4. Stay active in your community by volunteering for local charities or organizations like Susan G. Komen or the American Cancer Society.
  5. Reach out to loved ones for support. Openly discuss your emotions, fears, and frustrations with your family and friends.
  6. Meet with a social worker. Social workers can help connect you with the community and available support services.
  7. Consider asking your doctor or a mental health profession about medications to treat clinical depression.
  8. Exercise releases endorphins, which can reduce stress, increase feelings of positivity, and decrease fatigue. Activities that reduce stress might include cycling, swimming, yoga, jogging, or walking. Ask your doctor about what exercise options are best for you.
  9. Eat a healthy diet that includes plenty of fruits, vegetables, and whole grains and avoid highly processed food, fried foods, sugar, and alcohol. Your diet can greatly impact how you feel.
  10. Ask your doctor to refer you to educational websites that can help you learn more about your diagnosis to reduce feelings of uncertainty.

Insurance requirements in the United States can make it more difficult to find and pay for mental health services. It may be difficult to be an insurance advocate for yourself while coping with your diagnosis and the physical symptoms of treatment, so consider having a family member or friend speak with your insurance company. Some other low-cost options include:

  • Outpatient psychotherapy clinics in hospitals and communities usually accept Medicaid, Medicare, and state insurance plans
  • Psychology doctor programs may offer clinical psychologists in training who can provide therapy while under the supervision of senior clinicians.

Other available resources for mental health providers include:

Learn more about disparities in breast cancer treatment and ways to reduce stress while coping with breast cancer in this podcast for breastcancer.org by Dr. Lola Fayanju. Dr. Fayanju is an assistant professor of surgery at the Duke University School of Medicine and researches disparities in outcomes after breast cancer diagnoses to improve the quality of breast cancer care. Her podcast focuses on some of the reasons for disparities in breast cancer care, the idea of choice and how that affects clinical trial enrollment, and resources for patients coping with stress.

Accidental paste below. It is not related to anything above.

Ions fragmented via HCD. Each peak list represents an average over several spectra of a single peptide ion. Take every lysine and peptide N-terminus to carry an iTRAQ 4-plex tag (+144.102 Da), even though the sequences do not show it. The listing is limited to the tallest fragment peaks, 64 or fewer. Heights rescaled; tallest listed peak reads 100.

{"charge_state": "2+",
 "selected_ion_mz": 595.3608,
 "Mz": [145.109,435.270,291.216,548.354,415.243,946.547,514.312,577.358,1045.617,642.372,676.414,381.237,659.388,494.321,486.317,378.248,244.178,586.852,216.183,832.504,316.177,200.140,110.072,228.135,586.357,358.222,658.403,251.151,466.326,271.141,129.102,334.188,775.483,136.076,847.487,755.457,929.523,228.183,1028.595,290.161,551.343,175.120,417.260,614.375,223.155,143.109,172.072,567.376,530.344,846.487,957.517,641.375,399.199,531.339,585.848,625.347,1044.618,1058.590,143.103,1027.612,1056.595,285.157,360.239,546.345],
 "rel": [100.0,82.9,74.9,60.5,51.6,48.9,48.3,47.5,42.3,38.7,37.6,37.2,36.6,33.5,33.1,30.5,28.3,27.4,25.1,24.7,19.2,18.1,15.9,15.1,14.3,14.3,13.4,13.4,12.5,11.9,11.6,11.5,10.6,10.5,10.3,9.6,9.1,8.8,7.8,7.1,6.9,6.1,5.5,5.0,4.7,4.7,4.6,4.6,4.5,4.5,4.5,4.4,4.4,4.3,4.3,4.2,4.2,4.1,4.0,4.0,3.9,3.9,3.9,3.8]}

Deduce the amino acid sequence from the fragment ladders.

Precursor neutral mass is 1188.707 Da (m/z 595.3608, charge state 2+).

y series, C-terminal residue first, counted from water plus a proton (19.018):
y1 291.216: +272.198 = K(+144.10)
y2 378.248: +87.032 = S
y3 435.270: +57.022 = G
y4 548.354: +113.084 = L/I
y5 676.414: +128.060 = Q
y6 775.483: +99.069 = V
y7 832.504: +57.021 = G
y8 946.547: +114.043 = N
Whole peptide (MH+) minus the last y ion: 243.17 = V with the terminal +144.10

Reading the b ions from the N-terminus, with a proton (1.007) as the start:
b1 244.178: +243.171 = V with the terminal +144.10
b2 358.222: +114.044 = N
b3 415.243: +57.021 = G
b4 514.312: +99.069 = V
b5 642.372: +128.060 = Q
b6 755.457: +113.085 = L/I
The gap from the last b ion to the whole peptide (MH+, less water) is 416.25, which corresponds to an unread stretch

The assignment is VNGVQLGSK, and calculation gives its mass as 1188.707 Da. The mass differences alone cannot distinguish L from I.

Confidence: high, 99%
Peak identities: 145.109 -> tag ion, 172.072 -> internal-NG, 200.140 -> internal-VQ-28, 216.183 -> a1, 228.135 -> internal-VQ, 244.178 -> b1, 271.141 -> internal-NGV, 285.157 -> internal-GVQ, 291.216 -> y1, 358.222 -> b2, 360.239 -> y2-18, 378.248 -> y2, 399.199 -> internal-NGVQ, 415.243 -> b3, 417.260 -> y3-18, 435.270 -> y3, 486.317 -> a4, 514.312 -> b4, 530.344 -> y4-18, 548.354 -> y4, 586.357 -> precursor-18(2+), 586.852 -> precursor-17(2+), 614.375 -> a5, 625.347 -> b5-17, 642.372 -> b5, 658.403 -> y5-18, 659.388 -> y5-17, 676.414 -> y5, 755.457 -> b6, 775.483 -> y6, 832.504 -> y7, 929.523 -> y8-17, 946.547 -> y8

Prioritizing your mental health is equally as important as caring for your physical health while living with metastatic breast cancer. If you are having thoughts of suicide or death, call 911 or the National Suicide Prevention Lifeline at 1-800-273-8255.

Resources

“Breast Cancer: How Your Mind Can Help Your Body,” October 2011. https://www.apa.org/topics/breast-cancer.

Cafasso, Jacquelyn. “How to Support Your Mental Health with Metastatic Breast Cancer.” Healthline. Healthline Media, January 8, 2020. https://www.healthline.com/health/metastatic-breast-cancer/mental-health-support.

“Coping with Cancer – Support Resources.” Susan G. Komen, June 2, 2017. https://ww5.komen.org/BreastCancer/SupportIntroduction.html.

Fayanju, Lola. “Breast Cancer and Race: Disparities and Mental Health Effects.” Breastcancer.org, June 24, 2020. https://www.breastcancer.org/community/podcasts/race-care-disparities-20200608.

“Mental Health Care Options for People With Metastatic Breast Cancer,” January 22, 2020. https://www.breastcancer.org/symptoms/types/recur_metast/living_metast/mental-healthcare.

Moses, Tasha, and Sarah Linden. “Mental Health Impacts of a Cancer Diagnosis.” #BHtheChange, September 14, 2018. https://www.bhthechange.org/resources/mental-health-impacts-of-a-cancer-diagnosis/.

Tremblay, Lia. “How Can a Breast Cancer Diagnosis Play Havoc with Your Emotions?” Verywell Health, January 18, 2020. https://www.verywellhealth.com/the-psychological-impact-of-a-breast-cancer-diagnosis-430338.